Friday, June 15, 2007

Window on Eurasia: Conflict Between Russia’s Senior Muslim Leaders Intensifies

Paul Goble

Vienna, June 15 – The long-standing tensions between Ravil’ Gainutdin, the head of the Union of Muftis of Russia, and Talgat Tadzhuddin, the leader of the Central Muslim Spiritual Directorate (MSD), exploded this week when Gainutdin leveled his sharpest charges yet at the leader of a Muslim community subordinate to Tadzhuddin.
On Thursday, Gainutdin convened a meeting of the SMR council to discuss the situation in St. Petersburg where two new ethnic Russian converts to Islam stand accused, in a case that has attracted widespread attention, of planning to assassinate that city’s governor, Valentina Matviyenko.
The SMR mufti told the Moscow meeting that the leaders of the Muslim community in St. Petersburg had failed to provide the necessary training among converts, had not kept the mosque there open for prayer, and had allowed the community to remain split along ethnic lines (
At present, he continued, the MSD of St. Petersburg and North-West Russia needs to address all these problems as well as the fact that there is only one mosque in the city and another under construction and none existing or being built in the oblast as a whole (
To remedy what he said was the inadequate “structuring” of the one million-strong Muslim community in the northern capital, Gainutdin said he plans to appoint plenopotentiary representatives who will be attached to the offices of the governors of both St. Petersburg and Leningrad oblast (
Not surprisingly, the Mufti of St. Petersburg Dzhafar Ponchayev reacted angrily to Gainutdin’s criticism, clearly viewing the SMR head’s remarks as a cynical effort to exploit publicity about the Matvieyenko case and attract the favorable attention of the country’s political elite (
The St. Petersburg Muslim leader rejected all of Gainutdin’s specific criticisms: He said that the mosque there had an active educational program, that it was open when Muslims needed to pray – more than 3500 do there every Friday – and that there are no serious ethnic divisions among the city’s faithful.
But Ponchayev made clear that he was angry not so much by the specific remarks as by what he saw as Gainutdin’s presumption in making them. The SMR mufti suggests, Ponchayev said, “that we are guilty. But when there were terrorist acts in Moscow, why did not Ravil Gainutdin repulse them – ‘Nord Ost,’ the metro, the apartment buildings!”
Moreover, and more to the point, he continued, he and his fellow mullahs regularly talk with young people and as a result, “there is no more peaceful region in Russia than St. Petersburg.” And as to the number of mosques, the northern capital compares favorably with Moscow, which has only five (, June 15).
“Our MSD [Tadzhuddin’s Central MSD] was founded already under Catherine II. Our muftiate is three times larger than Gainutdin’s. He is nothing to us. Therefore, we are indifferent to anything he says. We will never subordinate ourselves to him” and to the SMR he heads.
Another St. Petersburg Muslim leader, who spoke on condition of anonymity, told today “everything with us is in complete order. We are a cultured capital however much dogs bark at us. We meet routinely once a year with the authorities for [the holiday of] Sabantui. We also have conversations with priests and rabbis.”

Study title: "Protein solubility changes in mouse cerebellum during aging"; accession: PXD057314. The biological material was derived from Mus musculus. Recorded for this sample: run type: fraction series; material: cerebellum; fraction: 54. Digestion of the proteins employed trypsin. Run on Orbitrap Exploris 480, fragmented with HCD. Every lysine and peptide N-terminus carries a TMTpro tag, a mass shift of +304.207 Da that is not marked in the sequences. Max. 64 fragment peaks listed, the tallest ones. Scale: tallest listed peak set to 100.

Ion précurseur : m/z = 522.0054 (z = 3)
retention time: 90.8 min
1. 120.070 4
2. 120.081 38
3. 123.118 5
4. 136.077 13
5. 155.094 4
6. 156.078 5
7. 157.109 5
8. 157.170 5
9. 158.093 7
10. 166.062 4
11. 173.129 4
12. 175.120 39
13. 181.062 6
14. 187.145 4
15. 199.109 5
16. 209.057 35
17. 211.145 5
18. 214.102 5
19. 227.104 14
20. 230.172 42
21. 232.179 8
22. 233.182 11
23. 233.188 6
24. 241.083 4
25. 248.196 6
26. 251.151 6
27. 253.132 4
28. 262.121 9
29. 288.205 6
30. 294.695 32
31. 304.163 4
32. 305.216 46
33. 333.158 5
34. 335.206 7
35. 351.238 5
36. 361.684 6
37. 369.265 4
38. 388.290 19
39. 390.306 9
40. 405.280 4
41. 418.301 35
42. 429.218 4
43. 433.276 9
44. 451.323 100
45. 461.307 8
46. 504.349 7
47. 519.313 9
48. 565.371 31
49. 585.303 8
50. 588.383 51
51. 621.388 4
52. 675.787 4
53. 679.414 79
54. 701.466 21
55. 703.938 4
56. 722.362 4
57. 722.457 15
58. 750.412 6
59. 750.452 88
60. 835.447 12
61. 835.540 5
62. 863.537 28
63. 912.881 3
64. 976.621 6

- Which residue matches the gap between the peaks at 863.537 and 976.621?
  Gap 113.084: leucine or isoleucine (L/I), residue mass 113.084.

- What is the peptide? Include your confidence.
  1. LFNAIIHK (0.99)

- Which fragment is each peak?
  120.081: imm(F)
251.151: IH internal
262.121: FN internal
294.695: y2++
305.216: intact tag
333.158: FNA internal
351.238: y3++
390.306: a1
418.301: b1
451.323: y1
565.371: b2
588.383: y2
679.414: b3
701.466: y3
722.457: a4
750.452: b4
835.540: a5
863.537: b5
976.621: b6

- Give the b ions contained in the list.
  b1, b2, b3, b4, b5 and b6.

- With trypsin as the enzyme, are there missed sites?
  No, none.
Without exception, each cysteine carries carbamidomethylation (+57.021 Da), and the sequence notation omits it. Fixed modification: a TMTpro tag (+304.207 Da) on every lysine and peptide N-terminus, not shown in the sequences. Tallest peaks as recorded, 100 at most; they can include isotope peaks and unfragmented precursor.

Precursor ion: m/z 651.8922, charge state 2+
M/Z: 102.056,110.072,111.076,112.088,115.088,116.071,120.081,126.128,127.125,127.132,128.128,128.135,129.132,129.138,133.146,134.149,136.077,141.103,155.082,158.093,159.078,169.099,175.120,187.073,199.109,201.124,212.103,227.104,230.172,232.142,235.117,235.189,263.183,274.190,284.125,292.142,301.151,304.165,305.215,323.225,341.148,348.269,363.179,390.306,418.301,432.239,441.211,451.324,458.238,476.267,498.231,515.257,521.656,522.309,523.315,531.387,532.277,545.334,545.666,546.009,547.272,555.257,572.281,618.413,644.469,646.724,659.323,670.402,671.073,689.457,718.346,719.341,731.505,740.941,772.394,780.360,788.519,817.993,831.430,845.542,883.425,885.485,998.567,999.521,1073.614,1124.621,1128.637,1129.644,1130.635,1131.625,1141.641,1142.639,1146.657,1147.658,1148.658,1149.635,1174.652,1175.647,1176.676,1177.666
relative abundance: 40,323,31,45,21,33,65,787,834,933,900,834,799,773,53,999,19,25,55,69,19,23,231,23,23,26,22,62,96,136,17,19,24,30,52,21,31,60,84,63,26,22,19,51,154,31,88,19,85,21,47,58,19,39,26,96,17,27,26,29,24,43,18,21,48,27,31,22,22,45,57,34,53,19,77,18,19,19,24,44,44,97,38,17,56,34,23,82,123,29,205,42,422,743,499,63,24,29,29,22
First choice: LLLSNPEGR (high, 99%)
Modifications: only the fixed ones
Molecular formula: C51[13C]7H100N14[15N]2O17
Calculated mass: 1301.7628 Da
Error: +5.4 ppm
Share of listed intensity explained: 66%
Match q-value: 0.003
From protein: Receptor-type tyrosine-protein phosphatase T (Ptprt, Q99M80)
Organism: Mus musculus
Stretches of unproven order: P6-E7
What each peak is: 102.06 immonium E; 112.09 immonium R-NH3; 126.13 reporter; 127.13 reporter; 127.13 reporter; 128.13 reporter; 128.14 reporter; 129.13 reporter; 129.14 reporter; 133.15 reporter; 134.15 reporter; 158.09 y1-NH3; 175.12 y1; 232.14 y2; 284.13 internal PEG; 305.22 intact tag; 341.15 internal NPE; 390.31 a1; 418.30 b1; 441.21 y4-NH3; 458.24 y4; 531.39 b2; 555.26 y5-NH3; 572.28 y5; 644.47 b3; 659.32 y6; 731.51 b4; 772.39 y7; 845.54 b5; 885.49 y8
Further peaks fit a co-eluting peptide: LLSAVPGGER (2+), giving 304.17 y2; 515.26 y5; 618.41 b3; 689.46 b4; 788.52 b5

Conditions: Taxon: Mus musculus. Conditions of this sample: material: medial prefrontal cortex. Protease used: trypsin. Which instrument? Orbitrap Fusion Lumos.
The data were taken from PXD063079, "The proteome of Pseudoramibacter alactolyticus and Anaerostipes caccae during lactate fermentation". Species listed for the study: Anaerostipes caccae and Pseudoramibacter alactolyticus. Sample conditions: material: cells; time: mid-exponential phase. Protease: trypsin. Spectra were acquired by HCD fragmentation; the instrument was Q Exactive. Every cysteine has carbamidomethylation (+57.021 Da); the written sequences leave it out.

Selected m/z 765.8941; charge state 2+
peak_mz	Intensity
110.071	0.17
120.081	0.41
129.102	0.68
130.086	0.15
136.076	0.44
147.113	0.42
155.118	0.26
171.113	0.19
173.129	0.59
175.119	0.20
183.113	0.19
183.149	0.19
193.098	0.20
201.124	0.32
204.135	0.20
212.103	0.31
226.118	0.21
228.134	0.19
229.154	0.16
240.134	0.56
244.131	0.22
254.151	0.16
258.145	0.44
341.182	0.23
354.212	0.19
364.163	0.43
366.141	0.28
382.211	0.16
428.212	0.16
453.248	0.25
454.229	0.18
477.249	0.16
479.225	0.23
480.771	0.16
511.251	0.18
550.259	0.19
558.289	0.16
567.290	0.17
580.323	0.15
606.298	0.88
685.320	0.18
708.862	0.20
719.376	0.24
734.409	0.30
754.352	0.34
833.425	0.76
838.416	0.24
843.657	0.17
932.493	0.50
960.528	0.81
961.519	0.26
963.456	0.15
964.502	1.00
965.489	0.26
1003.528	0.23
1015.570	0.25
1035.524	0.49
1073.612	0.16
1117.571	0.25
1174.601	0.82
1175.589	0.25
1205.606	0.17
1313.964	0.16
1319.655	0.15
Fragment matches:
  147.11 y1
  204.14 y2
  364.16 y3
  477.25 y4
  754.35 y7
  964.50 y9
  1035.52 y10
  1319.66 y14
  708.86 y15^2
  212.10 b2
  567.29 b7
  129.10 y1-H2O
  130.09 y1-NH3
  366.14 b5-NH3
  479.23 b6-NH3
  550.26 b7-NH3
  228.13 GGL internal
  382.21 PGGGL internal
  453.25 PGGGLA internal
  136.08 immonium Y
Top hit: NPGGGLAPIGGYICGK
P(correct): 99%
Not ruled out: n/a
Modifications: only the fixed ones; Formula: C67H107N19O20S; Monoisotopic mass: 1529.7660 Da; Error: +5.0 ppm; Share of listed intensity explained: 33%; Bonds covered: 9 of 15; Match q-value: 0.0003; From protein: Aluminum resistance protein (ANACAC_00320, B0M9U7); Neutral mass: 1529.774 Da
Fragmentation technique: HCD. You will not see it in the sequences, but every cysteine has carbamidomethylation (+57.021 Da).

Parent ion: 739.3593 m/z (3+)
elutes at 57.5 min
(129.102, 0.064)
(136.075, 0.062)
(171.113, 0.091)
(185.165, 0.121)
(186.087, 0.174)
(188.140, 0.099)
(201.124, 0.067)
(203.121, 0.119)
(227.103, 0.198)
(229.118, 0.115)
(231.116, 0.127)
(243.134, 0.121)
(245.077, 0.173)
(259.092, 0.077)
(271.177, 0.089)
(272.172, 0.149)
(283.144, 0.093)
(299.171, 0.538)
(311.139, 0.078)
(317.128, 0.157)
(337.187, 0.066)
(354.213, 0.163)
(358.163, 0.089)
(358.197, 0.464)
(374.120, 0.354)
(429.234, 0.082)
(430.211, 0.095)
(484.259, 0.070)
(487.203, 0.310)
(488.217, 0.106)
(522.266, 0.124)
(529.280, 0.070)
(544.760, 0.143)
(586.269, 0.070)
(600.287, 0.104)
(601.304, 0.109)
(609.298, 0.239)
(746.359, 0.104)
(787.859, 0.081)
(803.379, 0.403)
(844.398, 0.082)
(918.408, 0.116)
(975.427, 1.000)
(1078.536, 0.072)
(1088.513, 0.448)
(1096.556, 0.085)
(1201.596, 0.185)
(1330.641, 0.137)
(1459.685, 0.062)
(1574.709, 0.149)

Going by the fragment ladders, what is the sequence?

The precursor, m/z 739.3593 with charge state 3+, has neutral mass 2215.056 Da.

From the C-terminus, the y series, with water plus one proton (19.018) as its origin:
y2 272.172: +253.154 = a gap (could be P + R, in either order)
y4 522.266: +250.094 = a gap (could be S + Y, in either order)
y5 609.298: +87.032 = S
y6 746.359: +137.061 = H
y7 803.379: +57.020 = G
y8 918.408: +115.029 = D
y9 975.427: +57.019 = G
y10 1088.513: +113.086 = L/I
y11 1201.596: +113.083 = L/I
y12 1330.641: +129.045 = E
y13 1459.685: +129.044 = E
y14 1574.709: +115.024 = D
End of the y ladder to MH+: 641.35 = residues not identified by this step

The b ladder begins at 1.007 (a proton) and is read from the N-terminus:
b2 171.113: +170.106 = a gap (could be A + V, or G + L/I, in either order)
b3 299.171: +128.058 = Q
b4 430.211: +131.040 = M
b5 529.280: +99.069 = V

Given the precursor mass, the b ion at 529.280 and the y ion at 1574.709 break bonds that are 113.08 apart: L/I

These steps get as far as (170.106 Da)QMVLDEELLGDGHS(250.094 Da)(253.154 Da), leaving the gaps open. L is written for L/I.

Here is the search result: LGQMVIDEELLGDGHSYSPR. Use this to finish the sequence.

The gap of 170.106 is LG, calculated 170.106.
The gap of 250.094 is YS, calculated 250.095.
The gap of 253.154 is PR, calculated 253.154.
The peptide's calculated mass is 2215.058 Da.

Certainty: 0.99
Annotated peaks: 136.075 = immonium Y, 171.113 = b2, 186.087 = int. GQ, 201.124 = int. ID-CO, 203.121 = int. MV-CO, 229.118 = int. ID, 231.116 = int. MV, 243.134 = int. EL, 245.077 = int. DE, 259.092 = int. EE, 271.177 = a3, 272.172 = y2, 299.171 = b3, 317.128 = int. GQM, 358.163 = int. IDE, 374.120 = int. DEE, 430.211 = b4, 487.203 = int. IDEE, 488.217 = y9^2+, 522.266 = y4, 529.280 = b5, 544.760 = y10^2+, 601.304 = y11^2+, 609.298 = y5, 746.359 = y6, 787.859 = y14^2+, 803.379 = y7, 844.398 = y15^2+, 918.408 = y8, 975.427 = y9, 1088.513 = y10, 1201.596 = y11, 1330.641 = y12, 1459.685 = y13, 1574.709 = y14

“We don’t know any extremists,” the unnamed St. Petersburg Muslim said. “We pray in a timely fashion. If Gainutdin has problems, then let him speak about this. Moscow journalists relate to us very poorly.” He concluded the conversation, “Goodbye, and don’t call us again.”
Relations between the SMR and the Central MSD and especially between Gainudin and Tadzhuddin have never been good: Indeed, their differing positions on key issues and clashes between their very different personalities have been the stuff of critical commentary by Muslims and non-Muslims alike.
Some of the former have regularly speculated that these clashes have been orchestrated by those in the Russian government who do not want to see the emergence anytime soon of a strong, united and self-confident Muslim community in the Russian Federation.
And some in the latter have suggested that the inability of the two to cooperate provides what evidence is needed to show that Muslims in that country are not ready or able to work together, a situation that commentators like Roman Silant’yev have invoked to condemn many Muslim muftis.
But what this clash really reflects is the increasingly poor fit between the entire MSD system, itself a survival of tsarist and Soviet efforts to convert Islam, which is inherently a non-clerical and non-hierarchical community, into a single and thus more easily controlled structure resembling the Moscow Patriarchate.
The newly intensified clash between Gainutdin and Tadzhuddin at the very least will raise new questions about these arrangements and possibly force both Russia’s Muslims and the Russian state to re-examine all of them as each tries to find a way to manage an increasingly large Muslim minority in a non-Muslim state.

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